We've all been there– you hear endless praise for a book and buy it, fully intending to learn what all the hype is about. But then it sits on your TBR shelf for months collecting dust.


I'm covering books I've "slept on" far too long this month. Thank goodness I finally got around to cracking them open. As my students would say, they're all "fire." 


DariusTheGreatDarius the Great is Not Okay is a brilliant debut novel by Adib Khorram.

Darius is an Iranian-American teenager from Portland, Oregon, struggling with clinical depression. He's bullied by his classmates, and the isolation he feels is exacerbated by a lack of support from his emotionally absent father.

After learning Darius' Babou (his mom's dad) has a brain tumor, his family travels to Yazd, Iran. Darius barely knows his grandparents. They've only spoken briefly over video calls, but he speaks little Farsi and has a hard time keeping up in conversations. Darius feels the familiar sting of not belonging. 

When Darius meets a neighbor boy, Sohrab, he's invited to play Football with a group of boys, and the two become fast friends. For the first time, Darius is able to confide in someone emotionally, and the two share long talks about their own struggles.  

This is a heartfelt novel about family, masculinity, identity, and mental health, as well as a fascinating window into Persian culture. 



Darius the Great Deserves Better is Adib Khorram's second novel, where we catch up with Darius after his trip to Iran. 

Darius has been getting along with his dad, he has a boyfriend, he's on the varsity soccer team, and he got an internship at his favorite tea shop. Things seem better than ever.

But his best friend Sohrab hasn't been answering his video calls, he's having feelings for another boy on the soccer team who isn't his boyfriend, and his internship isn't what he expected.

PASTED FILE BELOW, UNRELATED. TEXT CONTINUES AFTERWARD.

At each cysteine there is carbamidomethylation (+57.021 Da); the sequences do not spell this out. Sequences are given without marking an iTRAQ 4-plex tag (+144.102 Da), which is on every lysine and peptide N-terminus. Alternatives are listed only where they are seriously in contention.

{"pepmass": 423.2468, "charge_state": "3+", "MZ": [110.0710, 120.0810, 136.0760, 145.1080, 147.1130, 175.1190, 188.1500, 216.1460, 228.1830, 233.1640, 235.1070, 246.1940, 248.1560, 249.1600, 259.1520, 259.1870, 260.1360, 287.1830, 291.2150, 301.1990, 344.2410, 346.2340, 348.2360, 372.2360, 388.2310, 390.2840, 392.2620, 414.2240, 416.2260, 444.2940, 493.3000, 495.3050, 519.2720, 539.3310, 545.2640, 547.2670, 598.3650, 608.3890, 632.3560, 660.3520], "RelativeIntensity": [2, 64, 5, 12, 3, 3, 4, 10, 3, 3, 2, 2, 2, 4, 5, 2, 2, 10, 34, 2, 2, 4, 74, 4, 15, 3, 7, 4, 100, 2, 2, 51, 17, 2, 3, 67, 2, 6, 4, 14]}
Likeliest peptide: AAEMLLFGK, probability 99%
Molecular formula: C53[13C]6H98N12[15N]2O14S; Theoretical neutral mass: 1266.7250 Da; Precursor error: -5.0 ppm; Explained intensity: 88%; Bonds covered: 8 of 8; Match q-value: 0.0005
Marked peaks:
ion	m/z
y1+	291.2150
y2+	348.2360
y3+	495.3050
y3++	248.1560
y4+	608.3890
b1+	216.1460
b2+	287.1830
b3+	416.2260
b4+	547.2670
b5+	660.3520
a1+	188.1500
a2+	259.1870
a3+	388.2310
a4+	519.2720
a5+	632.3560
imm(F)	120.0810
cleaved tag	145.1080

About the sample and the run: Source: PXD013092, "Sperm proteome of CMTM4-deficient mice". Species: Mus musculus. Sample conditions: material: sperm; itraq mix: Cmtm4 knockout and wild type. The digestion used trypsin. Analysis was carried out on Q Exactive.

After returning from Iran, Darius finally felt okay, but he learns he may deserve better.


SlaySlay by Brittney Morris follows Kiera, a Black high school student who developed the online game SLAY.

Within the online gaming community, Kiera experienced countless instances of racial harassment. She developed SLAY, a game specifically for Black Gamers about Black culture to combat that.

But her safe space is infiltrated when an anonymous troll claims SLAY is "anti-white discrimination" and threatens to sue Kiera.

Not only does this book explore the unique world of online gaming while weaving in very real issues and the complexities of identity. 


Attack of the Black Rectangles by A.S. King is a relevant story of a young man speaking out against censorship.BlackRectangles

When Mac first opens his classroom copy of Jane Yolen's The Devil’s Arithmetic and finds some words blacked out, he thinks it must be a mistake. But then when he and his friends discover what the missing words are, he's outraged.

Mac's father encourages him to let it go. Don't get overly emotional. But Mac's mother and grandmother have always taught him to be a fierce fighter for what's right.

Will Mac find out who's censoring books and why? Will he be able to change his school and his community's mind? 

This is an incredible book that empowers students to fight for the truth, even within the walls of their own schools. 



Exile from Eden by Andrew Smith is the sequel to Grasshopper Jungle.

Arek was born in a hole underground after his family was forced to take shelter there when an army of giant (and deadly) praying mantises threatened the earth. 

Now the praying mantises seem to be dying out. Arek and his friends must trek through the post-apocalyptic remains and figure out what happens next.

Although the threat of giant praying mantises feels impossible, Arek's thoughts and feelings feel very raw and real. Now that his world has literally become bigger, how does he navigate it?